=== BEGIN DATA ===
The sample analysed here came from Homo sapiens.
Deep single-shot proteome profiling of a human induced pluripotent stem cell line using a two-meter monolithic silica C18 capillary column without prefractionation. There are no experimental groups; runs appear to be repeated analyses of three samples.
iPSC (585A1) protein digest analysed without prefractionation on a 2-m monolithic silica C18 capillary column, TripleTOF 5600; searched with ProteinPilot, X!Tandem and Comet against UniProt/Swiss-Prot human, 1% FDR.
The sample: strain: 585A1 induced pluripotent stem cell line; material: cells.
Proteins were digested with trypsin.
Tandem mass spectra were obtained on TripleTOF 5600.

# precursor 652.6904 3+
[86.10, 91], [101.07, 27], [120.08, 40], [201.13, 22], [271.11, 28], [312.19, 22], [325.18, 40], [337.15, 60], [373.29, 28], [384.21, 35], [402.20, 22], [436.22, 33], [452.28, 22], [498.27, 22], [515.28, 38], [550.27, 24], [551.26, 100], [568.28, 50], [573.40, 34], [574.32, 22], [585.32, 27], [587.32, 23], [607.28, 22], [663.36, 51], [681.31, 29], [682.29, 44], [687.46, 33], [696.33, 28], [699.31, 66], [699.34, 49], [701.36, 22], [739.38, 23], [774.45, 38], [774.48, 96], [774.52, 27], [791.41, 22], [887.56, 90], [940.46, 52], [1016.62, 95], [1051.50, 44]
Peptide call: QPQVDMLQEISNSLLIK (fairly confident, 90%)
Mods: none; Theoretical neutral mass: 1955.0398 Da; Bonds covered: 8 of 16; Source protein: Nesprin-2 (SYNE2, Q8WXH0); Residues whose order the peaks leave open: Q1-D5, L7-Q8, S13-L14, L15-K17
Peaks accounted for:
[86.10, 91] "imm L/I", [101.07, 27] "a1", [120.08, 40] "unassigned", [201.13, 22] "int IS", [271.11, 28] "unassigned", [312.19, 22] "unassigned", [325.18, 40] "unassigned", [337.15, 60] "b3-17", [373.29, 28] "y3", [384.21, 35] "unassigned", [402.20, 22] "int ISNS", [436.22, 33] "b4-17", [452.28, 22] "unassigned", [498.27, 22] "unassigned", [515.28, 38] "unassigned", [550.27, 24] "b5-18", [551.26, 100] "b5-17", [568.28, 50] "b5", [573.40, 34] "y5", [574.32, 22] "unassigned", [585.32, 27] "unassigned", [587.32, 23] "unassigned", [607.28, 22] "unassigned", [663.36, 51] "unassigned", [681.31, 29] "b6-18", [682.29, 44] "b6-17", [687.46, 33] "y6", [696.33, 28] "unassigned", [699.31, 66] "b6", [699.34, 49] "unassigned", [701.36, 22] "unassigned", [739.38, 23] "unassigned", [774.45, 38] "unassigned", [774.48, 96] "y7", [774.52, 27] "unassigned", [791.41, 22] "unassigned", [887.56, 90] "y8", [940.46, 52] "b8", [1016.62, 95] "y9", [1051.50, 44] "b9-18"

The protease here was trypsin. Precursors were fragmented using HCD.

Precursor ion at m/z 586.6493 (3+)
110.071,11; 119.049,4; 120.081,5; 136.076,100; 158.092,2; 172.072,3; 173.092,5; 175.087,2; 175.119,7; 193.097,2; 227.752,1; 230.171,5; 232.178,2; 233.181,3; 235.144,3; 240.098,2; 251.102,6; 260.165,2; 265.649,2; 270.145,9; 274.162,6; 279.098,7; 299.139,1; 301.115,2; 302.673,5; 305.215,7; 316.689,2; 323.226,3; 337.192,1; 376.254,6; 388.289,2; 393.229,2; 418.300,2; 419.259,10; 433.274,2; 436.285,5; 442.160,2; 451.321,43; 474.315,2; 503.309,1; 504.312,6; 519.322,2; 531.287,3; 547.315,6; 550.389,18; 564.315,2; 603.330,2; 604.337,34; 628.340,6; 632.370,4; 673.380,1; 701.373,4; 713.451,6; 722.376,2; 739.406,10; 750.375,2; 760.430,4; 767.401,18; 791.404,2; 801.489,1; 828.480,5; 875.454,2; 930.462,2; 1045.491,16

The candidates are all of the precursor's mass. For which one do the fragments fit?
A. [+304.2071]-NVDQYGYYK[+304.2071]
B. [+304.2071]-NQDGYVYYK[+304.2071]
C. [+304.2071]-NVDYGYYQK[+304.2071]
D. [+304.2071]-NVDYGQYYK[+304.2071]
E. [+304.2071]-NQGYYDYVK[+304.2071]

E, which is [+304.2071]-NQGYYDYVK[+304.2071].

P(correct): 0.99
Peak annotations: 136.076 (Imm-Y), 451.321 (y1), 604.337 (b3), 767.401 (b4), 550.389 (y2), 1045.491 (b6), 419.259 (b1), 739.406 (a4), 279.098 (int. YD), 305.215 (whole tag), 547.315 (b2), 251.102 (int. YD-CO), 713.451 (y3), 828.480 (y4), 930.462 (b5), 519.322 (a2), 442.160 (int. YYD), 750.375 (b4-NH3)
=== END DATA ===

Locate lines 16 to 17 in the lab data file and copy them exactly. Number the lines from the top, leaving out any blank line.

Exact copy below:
The candidates are all of the precursor's mass. For which one do the fragments fit?
A. [+304.2071]-NVDQYGYYK[+304.2071]